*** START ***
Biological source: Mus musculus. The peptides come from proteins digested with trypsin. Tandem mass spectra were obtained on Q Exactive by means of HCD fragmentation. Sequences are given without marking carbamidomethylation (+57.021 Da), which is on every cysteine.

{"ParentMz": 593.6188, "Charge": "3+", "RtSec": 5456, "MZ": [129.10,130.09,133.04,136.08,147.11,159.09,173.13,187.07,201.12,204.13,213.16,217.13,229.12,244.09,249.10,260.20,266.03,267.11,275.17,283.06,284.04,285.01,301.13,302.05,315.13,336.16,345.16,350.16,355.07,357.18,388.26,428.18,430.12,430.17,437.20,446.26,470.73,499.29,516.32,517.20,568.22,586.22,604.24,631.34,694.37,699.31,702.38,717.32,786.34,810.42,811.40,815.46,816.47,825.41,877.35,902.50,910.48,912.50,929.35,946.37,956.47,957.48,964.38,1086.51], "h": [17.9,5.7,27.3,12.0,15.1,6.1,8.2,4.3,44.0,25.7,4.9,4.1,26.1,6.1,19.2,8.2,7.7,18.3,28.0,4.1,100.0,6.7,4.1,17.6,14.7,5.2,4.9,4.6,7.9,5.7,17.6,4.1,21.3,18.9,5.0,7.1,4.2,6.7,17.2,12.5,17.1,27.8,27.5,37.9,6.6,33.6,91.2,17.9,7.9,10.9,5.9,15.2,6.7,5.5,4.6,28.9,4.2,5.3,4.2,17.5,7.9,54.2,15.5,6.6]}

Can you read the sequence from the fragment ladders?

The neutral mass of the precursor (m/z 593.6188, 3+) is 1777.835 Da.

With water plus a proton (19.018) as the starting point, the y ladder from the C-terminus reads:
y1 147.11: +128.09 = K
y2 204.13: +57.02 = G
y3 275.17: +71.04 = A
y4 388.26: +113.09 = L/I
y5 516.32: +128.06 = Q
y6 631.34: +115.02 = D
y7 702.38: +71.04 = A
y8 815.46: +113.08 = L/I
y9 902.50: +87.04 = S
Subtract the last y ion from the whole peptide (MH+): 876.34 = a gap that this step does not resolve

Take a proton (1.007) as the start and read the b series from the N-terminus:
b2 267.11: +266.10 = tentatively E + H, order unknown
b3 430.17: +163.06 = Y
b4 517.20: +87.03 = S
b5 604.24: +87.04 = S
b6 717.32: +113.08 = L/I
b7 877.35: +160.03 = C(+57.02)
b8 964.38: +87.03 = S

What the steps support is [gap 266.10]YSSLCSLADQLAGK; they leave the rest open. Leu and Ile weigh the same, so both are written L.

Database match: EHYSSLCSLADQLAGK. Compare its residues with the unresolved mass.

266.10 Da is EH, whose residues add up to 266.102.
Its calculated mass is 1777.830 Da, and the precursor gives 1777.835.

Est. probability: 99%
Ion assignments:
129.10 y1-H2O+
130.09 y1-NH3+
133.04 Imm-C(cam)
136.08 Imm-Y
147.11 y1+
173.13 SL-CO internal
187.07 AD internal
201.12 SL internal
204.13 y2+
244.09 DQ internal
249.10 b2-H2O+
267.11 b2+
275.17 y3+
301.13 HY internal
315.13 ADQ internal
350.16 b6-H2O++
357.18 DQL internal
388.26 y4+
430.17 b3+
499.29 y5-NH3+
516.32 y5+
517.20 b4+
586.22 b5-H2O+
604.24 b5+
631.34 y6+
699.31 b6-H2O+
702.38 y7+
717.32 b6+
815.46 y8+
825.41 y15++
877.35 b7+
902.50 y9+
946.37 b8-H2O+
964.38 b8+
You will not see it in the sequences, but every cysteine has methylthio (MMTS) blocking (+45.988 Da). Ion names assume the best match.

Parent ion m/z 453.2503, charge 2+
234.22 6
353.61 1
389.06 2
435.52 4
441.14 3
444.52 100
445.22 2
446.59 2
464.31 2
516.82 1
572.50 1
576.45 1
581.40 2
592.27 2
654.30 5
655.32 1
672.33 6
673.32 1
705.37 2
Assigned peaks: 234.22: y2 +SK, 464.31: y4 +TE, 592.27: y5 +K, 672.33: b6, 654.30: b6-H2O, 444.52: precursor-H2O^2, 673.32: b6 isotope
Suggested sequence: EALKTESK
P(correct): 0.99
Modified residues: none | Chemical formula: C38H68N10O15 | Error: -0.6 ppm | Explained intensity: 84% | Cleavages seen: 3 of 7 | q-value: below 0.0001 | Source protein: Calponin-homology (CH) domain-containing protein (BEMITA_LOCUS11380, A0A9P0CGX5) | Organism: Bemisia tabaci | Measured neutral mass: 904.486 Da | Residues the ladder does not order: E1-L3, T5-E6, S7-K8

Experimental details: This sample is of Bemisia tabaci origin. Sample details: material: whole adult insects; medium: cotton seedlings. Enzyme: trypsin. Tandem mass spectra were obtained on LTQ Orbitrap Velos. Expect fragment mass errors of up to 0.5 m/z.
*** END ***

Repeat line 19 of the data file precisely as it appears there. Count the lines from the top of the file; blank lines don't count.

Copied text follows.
b4 517.20: +87.03 = S